My biggest issue is her closing her legs so tight I can barely clean her. So its' a struggle. She closes them so tight even sitting down. She refuses to shower as well. It's a constant fight.

From your profile, your mother's issues are "...alzheimer's / dementia, anxiety, arthritis, depression, incontinence, sleep disorder, and urinary tract infection."

and from a reply below: "I just go through a really hard time cleaning her up when she has accidents. Im afraid it'll upset her more if I bring someone else in to help me clean her."

Do you plan to ever get outside help in as your mother gets worse? I hope you will consider it, even if it upsets her.

I'm curious as to how you became your mother's fulltime caregiver. There is no family help. Is there family nearby? What have the past 8 months been like for you? Is there a plan for when your mother needs more assistance than you can give her? What are her finances? Can SHE afford caregivers (YOU should not pay for this) or a facility? Would she be Medicaid-eligible?
Helpful Answer (1)
Reply to CTTN55

Using a can of inexpensive shaving cream helps sanitize the private areas instead of soap & water. I also bought a bidet for less than $100.00 that easily fit on my toilet. (The cold water doesn't bother me, but for more money, it could be heated.) Maybe starting some reassuring routine like always choose the same place to clean her, put on music, end with a massage, start a special routine that leads or ends with the task as the incorporated payoff (for you). Try not to act like it's an emergency. Be preemptive. Plan the shower with her like it's visit to the spa. Pick something that she likes (a manicure, special treat, hair do, TV program) and make it a reward. What would you do if she were 10 years old? I hate to suggest this but perhaps your mom was a victim of sex abuse and is defensive for that reason. If there is anyway to make it pleasurable, that might help-she's keying into the shamed, defenseless that she feels.
Helpful Answer (1)
Reply to Marnsand

If she is sitting on the toilet this is a time when a Bidet Seat might come in very handy. It will gently clean her without direct contact with her.
There may be some very good reasons that your mom does not want to be touched. Some that you may not be aware of If she was abused by anyone at any point in her life she may not feel comfortable with a "touch" . If she had bad experiences with doctors or with childbirth she may not want to be touched.
Using a Sit-to-Stand might work well. Placing the harness on her and lifting her and removing her pull up or tab brief then lowering her to the toilet would be easy then as she is raised she might be easier to clean.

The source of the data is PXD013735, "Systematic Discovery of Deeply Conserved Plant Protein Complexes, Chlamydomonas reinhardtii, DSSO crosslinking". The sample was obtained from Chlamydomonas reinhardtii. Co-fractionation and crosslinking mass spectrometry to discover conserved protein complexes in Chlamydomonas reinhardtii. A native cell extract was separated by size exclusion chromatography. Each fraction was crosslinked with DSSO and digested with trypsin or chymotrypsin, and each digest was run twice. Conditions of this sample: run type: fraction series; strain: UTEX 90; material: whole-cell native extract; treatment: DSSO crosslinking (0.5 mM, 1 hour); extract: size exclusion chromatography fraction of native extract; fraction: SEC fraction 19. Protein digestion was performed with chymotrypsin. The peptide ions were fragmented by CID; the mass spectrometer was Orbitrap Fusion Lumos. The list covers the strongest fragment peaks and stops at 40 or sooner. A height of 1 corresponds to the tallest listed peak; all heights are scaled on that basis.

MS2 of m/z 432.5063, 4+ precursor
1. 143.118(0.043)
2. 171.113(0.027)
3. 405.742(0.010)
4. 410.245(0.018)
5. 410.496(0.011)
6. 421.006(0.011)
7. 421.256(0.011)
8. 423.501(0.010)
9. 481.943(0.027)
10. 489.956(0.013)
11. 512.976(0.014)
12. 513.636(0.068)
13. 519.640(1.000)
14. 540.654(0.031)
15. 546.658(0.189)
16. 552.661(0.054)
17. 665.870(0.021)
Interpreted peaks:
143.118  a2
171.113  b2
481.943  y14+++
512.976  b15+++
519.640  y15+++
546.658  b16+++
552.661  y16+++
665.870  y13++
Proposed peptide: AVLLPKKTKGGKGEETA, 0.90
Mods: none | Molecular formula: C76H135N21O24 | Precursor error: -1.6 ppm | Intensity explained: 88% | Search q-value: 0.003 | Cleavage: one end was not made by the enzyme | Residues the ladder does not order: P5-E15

If she is in pull up type briefs or tab type it might be easier to change her in bed and have her lay on her side.
It might be easier to have a Shower Aide deal with the shower. Or if she is on Hospice let the CNA do the shower, bath or bed bath. It is amazing what a Shower Aide or CNA can get people to do.
Helpful Answer (1)
Reply to Grandma1954

She is still pretty mobile she just smacks my hands away closes her legs tight. I have the large body wipes and waterless shampoo. I just go through a really hard time cleaning her up when she has accidents. Im afraid it'll upset her more if I bring someone else in to help me clean her.
Helpful Answer (0)
Reply to Smokey923
Marnsand Jun 9, 2021
I know your hesitation in calling in the troops. Also accidents are spontaneous. I'm having trouble calling in help for my spouse who has had Parkinson's for 11 years. I remember my mom accepting help from aides much more easily than from me, however. There was guilt and embarrassment from mom for putting me through caring for her. I realize that a lot of anger transmits through touch and facial expressions to a family member. I know I'd feel bad if my kids lives were reduced to that!! I guess I better plan ahead. Will she talk to you and become partner in solving the problem. Make an agreement.
It might be helpful if you can get someone to hold her up in a standing position, while you wipe her and clean her. I found that to be very helpful with my husband who was bedridden. He had an aide to come put him on the bedside commode every morning to poop, and she would hold him up, while I cleaned him up. And on the rare occasion that he pooped later in the day, my son would come, and again, stand him up , so I could clean him up.
Also they make extra large body wipes that you can use on your mother to bathe her with. They also have waterless shampoo/conditioner caps that you can wash her hair with. Both you can find on either or Amazon.
Helpful Answer (1)
Reply to funkygrandma59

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